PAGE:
Julie Green: The Other Side of the Coin

Aug
12
2013

5 Tips to Transition Your Special Needs Child to School

Ease The back-to-school jitters

back to school

Back to school. Three words that evoke dread in many kids, and even doubly so in parents who have kids with special needs. Most of last year—my son's first—was spent floundering and getting to know a tricky public system. While there were some ups, my son's introduction into school life was a fairly rocky one.

In an attempt to make this year's transition smoother, I am doing what I can to ensure an easier start. Whether it's your child's first or fifth year, I'm a firm believer that a little preparation goes a long way. In that spirit I wanted to share some back-to-school tips for transitioning your special needs (or even a nervous or shy) child:

1. Since most teachers and staff are back on the job in the week before school starts, it's a great idea to visit the classroom. It needn't take long, but even a 10-minute visit will greatly reduce your child's anxiety when the first day rolls around. Depending where your child is at, a photo of both the classroom and the new teacher will serve as a reference point beforehand.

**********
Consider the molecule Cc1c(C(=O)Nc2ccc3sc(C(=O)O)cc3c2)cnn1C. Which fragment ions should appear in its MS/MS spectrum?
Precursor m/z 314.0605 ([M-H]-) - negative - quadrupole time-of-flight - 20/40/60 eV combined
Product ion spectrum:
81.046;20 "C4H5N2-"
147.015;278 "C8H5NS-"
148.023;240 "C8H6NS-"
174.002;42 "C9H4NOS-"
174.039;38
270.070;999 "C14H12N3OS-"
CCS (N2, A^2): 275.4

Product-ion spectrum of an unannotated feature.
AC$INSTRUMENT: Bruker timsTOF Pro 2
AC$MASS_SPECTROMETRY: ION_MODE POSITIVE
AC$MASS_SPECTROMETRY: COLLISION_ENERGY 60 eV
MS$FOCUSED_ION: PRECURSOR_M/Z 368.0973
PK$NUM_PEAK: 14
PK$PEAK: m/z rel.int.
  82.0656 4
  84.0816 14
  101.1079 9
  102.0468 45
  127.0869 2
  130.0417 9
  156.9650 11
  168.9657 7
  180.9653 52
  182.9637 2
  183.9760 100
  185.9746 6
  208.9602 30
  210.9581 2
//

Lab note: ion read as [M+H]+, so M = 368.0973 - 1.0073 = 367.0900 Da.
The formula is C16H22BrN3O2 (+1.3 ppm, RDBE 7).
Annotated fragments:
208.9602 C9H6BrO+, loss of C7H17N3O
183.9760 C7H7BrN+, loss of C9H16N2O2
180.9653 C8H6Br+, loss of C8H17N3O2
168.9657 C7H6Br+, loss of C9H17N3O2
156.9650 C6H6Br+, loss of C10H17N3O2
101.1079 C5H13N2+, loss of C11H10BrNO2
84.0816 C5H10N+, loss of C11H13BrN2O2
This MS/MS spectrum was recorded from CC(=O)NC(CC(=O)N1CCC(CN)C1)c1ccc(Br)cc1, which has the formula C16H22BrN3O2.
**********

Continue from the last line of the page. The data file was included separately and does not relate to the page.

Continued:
Not only will the teacher have a chance to meet your child without the distractions of other students and curriculum, you the parent land a rare opportunity to (briefly) highlight your child's strengths and some specific goals for the year ahead.

2. You will also want to prepare a profile of your child. Keep it simple, limited to bullet points (teachers have enough paperwork to sift through) about your child's learning style and any special interests. Once teaching gets underway, the teacher may be glad to have a 'cheat sheet' to refer to. Also worth making photocopies for other teachers who will work with your child, i.e. gym, music, etc.

3. But even before the meeting takes place, there are things you can do to help transition your child. By mid August I take my son along to the school playground for some casual fun without swarms of children. Again, the idea being that advance exposure helps reduce anxiety and boosts confidence, particularly if your child has any motor challenges. Imagine walking into a party or conference where you've never met anyone. Just setting foot in the building and knowing where the washrooms are, can ease some jitters.

4. If possible, obtain a timetable from the teacher, post it at home, and review it together before school starts. Organize materials for school in advance and let your child 'practice' packing/carrying/unloading. 

5. Lastly, gradually turn back your child's body clock by pushing bedtime forward by 10-15 minutes a night in the weeks before school starts until it fits with their school hours. A tired child is more likely to be frazzled and overwhelmed.

Any more tips for setting your child up for a great start at school? 
 
 
Image credit: Flickr/ RaeAllen